The Christian Post reported on a “church” in South Africa named the Rabboni Centre Ministries where congregants eat grass as evidence of being filled with the Holy Spirit. Throughout history and in the world today people have sought to meet with God in many and various, and sometimes strange, ways.
Thailand for example is 95% Buddhist and has multiple gods. The average Thai meets with his chosen god through offerings, chanting and meditation. If you are going on a long journey, you make an offering to the god of travel; and if you’re planning on gambling, you make an offering to the god of good fortune, and so one.
Muslims meet with God through the five pillars of Islam: the creed, daily prayers, almsgiving, fasting during Ramadan and the pilgrimage to Mecca. The inner enlightenment proponents meet with the god they find in themselves because, according to them, we are all gods. The followers of African Traditional Religion communicate with the ancestors, who have access to God, via the sangoma. Tree huggers say we meet with god in nature. Most of the people in my suburb say that although they might not read the bible or attend church, they meet with and worship God in their own way.
How we meet with God is a very important question and a big theme in the Bible.
The Garden of Eden
In the beginning of the Bible Adam and Eve are pictured as regularly meeting with God in the Garden of Eden. Genesis 3:8 says, “they heard the sound of the Lord God walking in the garden in the cool of the day”. God is pictured as meeting regularly with Adam and Eve and enjoying intimate fellowship. Genesis 3, unfortunately, records the fall of humanity. Humans want to decide for themselves what’s right and wrong and since then self-fulfilment not what honours God is our chief aim. Adam and Eve, instead of meeting with God, now hide from God and are banished from the Garden. Humans are no longer able to meet with God.
Abraham of Ur
Mercifully, God did not leave us in banishment. In Genesis 12 God meets with Abraham and promises Abraham that he would bless him and his descendants (the Israelites of the Old Testament) and indeed people from all over the world. Human being would once more be able to meet with God.
The tent of God
By the beginning of the Exodus the Israelites are slaves in Egypt and being exploited rather than blessed. God rescues them, brings them through Red Sea and then to Mt Sinai where he gives them the Law, including the Ten Commandments. Included in the law are instructions to build the tabernacle (“tent”) where God would meet with his people (cf. Exodus 25-40). The tabernacle was a big tent that housed the Ark of the Covenant in the Most Holy Place. The tabernacle was where God symbolically dwelt. As an Israelite, when you saw the temple, you would think, “God is with us”. If you wanted to meet with God, you took the appropriate sacrifice, went to the tabernacle and a priest would mediate between you and God.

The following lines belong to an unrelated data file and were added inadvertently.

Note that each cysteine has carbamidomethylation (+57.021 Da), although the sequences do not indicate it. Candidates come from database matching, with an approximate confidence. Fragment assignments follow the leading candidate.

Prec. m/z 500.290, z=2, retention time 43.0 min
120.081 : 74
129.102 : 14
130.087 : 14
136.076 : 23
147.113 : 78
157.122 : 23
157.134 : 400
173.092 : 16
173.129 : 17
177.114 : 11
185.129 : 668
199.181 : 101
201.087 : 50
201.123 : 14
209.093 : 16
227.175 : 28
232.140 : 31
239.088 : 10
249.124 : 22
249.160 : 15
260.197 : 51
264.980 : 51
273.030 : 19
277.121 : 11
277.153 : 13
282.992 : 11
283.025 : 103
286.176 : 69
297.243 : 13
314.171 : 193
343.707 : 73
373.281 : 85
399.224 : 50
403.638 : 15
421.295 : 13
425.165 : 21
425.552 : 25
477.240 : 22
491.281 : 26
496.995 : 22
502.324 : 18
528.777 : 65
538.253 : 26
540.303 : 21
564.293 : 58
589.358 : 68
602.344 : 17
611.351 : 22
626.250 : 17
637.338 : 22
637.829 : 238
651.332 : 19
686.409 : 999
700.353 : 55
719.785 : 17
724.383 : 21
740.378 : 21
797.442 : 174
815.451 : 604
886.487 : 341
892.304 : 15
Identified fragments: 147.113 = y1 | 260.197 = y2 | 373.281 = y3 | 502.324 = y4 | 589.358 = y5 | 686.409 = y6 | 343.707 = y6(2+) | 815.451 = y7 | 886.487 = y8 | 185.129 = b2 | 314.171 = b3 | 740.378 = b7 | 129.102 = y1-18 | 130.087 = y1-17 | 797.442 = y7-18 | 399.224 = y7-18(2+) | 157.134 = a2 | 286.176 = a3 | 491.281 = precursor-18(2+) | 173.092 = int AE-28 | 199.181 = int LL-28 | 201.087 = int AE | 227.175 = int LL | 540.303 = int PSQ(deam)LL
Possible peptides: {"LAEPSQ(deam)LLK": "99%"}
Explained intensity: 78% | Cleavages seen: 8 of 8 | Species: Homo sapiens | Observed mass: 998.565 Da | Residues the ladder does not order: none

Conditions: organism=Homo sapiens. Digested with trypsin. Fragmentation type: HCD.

The temple in Jerusalem
The portable tabernacle was replaced by the fixed temple in Jerusalem that King Solomon built. It still symbolised God’s dwelling with his people and the believer went there to meet with God. The temple was known as the “house of God”.
Jesus of Nazareth
Then one day, as John chapter 2:13-22 records, the man Jesus of Nazareth goes to the temple in Jerusalem, makes a whip, and drives out of the temple-complex those people selling animals and running foreign exchange dealerships. The religious leaders quite understandably ask, “What sign do you show us for doing these things…?” (v18) Jesus’ answers, “Destroy this temple, and in three days I will raise it up.” (v19) Jesus thus says that his resurrection is the great sign from God that he is authorised to clear the temple; the resurrection is the great validater of the lordship and deity of Christ. What is significant to note in v19 is that Jesus refers to himself as “this temple”. Jewish leaders respond in v20, “It has taken forty-six years to build this temple, and will you raise it up in three days?” The following verses add more light, “But he was speaking about the temple of his body. When therefore he was raised from the dead, his disciples remembered that he had said this, and they believed the Scripture and the word that Jesus had spoken.” (v21-22)